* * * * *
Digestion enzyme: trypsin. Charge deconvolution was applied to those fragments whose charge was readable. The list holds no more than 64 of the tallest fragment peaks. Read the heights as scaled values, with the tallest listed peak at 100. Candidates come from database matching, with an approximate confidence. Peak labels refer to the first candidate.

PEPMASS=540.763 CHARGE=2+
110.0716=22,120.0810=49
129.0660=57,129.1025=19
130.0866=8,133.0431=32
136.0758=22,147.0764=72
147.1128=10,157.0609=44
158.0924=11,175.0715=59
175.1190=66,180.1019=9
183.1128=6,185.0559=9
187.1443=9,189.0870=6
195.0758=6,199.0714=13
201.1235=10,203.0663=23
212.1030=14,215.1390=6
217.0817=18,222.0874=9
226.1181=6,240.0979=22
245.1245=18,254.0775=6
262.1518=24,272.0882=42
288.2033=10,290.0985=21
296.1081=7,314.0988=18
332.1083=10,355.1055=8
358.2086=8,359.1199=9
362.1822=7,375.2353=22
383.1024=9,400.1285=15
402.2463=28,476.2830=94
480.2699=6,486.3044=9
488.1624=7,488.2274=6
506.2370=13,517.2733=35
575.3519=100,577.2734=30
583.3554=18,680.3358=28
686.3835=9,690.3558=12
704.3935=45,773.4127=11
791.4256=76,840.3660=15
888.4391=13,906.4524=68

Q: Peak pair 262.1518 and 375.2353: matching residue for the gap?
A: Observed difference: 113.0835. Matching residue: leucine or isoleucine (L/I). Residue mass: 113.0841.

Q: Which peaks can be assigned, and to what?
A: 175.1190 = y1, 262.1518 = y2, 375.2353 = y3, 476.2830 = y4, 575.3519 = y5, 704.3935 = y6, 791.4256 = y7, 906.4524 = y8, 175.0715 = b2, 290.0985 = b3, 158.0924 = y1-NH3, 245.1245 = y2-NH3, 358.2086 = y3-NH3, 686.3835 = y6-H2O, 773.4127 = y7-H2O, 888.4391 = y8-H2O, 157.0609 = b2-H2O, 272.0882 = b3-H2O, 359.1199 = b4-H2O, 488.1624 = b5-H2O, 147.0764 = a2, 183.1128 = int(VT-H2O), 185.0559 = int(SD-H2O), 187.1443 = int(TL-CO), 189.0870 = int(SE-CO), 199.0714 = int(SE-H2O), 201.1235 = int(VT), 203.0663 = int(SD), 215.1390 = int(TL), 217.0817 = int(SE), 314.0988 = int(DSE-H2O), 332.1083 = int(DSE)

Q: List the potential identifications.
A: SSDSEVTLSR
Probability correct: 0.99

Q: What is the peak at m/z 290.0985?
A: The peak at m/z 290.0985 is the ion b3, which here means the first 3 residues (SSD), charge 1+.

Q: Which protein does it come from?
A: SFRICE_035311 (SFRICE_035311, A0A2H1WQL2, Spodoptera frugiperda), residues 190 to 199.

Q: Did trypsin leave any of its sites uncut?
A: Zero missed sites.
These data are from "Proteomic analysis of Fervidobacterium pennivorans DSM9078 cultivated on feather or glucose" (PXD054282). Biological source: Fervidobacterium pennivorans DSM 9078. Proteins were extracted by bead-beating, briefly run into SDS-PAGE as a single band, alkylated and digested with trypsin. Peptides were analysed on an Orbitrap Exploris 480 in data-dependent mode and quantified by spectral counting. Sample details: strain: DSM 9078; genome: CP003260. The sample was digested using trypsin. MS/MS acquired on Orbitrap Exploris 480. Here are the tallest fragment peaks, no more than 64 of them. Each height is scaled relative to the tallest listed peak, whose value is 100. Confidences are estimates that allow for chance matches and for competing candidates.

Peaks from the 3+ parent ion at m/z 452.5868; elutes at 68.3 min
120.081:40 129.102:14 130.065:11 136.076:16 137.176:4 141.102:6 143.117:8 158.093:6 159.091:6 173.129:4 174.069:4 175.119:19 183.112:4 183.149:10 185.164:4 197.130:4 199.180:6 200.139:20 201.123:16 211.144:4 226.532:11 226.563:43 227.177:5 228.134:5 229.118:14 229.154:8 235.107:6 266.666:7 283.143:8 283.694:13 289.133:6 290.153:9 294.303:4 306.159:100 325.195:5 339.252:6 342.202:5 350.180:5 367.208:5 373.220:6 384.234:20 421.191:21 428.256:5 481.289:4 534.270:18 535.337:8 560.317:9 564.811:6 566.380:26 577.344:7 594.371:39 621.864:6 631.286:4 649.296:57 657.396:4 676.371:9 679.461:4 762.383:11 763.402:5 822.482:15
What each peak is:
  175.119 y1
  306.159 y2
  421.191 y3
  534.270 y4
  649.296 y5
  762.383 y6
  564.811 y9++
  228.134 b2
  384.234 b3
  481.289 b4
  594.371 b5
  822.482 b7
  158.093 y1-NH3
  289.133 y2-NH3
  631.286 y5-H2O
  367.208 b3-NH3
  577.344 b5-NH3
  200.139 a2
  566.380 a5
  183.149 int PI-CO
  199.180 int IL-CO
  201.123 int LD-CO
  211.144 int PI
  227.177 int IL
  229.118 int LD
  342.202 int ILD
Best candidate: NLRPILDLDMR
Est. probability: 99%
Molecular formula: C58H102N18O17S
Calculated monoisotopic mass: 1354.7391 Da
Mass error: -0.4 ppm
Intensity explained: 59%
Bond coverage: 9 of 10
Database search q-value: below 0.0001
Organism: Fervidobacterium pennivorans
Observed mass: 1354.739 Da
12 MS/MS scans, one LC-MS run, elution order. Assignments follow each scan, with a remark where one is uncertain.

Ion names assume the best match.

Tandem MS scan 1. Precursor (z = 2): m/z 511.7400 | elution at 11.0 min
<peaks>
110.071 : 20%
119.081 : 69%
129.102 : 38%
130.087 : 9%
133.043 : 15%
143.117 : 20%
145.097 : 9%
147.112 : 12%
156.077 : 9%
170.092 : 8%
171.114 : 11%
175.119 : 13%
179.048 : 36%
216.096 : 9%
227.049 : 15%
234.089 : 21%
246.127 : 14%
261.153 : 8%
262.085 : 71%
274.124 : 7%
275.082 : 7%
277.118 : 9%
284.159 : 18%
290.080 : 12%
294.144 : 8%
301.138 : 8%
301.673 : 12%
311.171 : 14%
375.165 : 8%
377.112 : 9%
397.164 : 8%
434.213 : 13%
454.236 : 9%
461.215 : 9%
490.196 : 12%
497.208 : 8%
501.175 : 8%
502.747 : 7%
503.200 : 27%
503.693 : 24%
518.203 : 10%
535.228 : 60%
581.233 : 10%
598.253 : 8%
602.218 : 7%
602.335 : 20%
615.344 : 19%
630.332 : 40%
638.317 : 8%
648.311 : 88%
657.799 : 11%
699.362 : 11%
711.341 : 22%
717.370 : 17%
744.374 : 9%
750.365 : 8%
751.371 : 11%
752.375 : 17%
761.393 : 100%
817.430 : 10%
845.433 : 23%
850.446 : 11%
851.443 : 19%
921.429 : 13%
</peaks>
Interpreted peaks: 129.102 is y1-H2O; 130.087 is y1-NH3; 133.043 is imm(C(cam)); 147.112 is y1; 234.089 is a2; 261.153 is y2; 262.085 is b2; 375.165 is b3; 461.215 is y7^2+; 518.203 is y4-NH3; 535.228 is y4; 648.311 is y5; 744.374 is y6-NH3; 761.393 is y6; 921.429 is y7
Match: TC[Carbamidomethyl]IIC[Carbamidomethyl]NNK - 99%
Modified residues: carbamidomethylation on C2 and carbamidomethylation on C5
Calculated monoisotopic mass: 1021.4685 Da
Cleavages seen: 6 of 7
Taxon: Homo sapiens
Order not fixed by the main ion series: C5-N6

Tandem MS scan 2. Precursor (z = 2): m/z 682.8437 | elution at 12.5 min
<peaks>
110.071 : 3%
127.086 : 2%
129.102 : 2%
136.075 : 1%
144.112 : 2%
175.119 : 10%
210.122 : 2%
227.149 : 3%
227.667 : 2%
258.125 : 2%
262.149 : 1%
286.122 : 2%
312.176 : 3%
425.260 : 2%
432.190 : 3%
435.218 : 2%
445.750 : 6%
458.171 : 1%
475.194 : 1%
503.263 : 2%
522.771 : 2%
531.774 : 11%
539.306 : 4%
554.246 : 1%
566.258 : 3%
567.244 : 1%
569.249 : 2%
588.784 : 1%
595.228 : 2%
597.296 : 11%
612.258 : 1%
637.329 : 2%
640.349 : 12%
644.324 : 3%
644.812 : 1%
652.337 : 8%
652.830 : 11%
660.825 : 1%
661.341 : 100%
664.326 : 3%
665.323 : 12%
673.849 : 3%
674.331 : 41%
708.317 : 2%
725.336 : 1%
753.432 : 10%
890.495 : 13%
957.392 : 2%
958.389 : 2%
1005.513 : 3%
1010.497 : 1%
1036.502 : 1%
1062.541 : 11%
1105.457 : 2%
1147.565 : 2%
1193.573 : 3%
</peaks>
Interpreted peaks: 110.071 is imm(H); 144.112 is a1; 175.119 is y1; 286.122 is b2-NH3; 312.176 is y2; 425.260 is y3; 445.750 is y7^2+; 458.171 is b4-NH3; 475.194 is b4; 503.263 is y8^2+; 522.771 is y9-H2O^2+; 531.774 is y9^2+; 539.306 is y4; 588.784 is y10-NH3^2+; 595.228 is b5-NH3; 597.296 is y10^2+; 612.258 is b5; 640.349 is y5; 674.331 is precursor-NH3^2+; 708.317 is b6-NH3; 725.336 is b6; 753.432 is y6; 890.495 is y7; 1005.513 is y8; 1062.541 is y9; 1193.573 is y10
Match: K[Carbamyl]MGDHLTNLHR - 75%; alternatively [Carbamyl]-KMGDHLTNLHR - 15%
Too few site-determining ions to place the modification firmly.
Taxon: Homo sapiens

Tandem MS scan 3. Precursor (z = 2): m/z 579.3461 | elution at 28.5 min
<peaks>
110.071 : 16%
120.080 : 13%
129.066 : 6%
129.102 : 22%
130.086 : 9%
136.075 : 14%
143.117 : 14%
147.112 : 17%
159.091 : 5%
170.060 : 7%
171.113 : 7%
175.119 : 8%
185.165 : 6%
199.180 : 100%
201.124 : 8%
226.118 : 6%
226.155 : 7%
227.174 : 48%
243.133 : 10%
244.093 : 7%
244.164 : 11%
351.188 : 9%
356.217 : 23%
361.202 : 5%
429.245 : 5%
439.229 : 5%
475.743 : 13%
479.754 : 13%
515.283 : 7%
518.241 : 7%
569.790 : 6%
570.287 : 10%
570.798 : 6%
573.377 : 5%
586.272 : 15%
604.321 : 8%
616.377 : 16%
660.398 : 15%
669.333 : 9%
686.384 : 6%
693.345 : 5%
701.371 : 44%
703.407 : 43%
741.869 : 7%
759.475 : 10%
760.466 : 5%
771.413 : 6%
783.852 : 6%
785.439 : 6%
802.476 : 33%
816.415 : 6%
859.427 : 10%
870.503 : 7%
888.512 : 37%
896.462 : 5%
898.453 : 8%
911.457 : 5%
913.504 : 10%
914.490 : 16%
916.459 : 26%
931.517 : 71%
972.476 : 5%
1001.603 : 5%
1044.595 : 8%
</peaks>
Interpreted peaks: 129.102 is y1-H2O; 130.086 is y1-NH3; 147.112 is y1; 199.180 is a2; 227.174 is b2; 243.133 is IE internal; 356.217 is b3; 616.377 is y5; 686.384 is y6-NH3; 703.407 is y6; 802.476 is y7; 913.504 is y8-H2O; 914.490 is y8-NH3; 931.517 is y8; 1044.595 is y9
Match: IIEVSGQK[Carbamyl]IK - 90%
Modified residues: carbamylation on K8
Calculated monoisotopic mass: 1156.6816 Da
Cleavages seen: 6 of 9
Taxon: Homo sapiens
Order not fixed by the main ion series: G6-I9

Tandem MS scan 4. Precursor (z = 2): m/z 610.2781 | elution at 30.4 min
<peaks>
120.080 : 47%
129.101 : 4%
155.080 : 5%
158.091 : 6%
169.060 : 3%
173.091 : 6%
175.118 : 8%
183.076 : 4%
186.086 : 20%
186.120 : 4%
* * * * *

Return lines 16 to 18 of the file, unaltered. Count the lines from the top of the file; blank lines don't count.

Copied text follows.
226.1181=6,240.0979=22
245.1245=18,254.0775=6
262.1518=24,272.0882=42